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This review is from: Tickling the English (Hardcover)
I pre-ordered Dara's book as soon as I saw it was to be released and was eagerly awaiting it's arrival. I wasn't to be disappointed - it arrived yesterday and I've been glued to the sofa ever since! The book is a combination of Dara's observations whilst on his last tour of the UK and his interweaving of facts, figures and historical information of the places and people of England.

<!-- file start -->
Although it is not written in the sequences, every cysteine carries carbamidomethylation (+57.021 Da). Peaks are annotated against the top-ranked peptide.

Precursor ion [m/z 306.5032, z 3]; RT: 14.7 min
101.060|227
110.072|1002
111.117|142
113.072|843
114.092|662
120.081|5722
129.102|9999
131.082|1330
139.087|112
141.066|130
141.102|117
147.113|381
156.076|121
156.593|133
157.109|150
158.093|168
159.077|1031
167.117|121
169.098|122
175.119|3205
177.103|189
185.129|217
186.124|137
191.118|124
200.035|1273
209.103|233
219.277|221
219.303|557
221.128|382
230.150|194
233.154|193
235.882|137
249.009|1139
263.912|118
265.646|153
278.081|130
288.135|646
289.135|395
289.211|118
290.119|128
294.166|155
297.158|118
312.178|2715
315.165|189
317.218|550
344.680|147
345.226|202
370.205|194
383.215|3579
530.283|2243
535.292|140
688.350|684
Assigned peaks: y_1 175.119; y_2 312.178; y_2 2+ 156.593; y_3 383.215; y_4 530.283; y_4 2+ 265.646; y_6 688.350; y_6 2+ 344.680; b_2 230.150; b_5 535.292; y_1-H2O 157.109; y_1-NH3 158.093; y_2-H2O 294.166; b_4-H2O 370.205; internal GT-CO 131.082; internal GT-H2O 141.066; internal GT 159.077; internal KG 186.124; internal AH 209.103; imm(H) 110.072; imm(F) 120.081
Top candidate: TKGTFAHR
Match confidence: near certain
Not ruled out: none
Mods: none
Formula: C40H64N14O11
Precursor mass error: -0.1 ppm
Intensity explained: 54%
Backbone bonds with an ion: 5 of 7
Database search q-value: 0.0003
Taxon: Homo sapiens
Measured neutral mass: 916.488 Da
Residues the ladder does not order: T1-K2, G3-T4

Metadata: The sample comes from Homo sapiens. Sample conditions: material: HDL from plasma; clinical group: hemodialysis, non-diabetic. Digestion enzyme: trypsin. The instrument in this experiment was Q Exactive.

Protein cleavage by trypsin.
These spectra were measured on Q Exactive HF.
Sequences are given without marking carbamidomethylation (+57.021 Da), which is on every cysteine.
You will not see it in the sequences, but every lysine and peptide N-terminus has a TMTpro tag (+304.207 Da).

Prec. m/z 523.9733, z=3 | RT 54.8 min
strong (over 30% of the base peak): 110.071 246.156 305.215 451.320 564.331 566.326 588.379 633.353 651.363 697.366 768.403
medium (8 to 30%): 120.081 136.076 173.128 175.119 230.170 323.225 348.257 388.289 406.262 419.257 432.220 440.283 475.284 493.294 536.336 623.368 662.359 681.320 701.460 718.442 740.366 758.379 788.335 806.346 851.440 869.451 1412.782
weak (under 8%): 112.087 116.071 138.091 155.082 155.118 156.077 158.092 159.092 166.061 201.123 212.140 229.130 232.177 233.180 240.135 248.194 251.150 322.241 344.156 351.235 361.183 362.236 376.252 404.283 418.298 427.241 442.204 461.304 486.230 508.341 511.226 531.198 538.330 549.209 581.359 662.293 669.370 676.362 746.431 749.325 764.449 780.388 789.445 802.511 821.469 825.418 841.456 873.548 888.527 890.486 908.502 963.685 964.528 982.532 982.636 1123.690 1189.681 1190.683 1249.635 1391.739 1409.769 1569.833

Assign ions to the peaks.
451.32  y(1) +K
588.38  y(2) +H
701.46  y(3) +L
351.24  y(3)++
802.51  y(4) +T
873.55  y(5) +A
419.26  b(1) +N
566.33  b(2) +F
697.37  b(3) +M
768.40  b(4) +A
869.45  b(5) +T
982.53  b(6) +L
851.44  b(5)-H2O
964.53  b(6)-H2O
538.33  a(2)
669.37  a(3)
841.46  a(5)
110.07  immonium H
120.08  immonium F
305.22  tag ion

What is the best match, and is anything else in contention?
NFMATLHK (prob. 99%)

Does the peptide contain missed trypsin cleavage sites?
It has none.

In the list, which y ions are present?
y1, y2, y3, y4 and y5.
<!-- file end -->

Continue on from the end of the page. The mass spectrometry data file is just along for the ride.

There are plenty of laugh-out-loud moments in the book (much to the irritation of my husband who wanted to know what I was laughing at but also wanted to wait to read the book for himself) and at the same time the book is full of interesting stuff. Dara also gives some insight into the life of a comic on tour and recounts many of the interesting people and conversations that he has had on tour.

If you like Dara's comedy then you're bound to enjoy his book. It's very well written, very funny and very clever. Highly recommended!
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54 of 55 people found the following review helpful
4.0 out of 5 stars Clever, funny and articulate, 9 Oct 2009
This review is from: Tickling the English (Hardcover)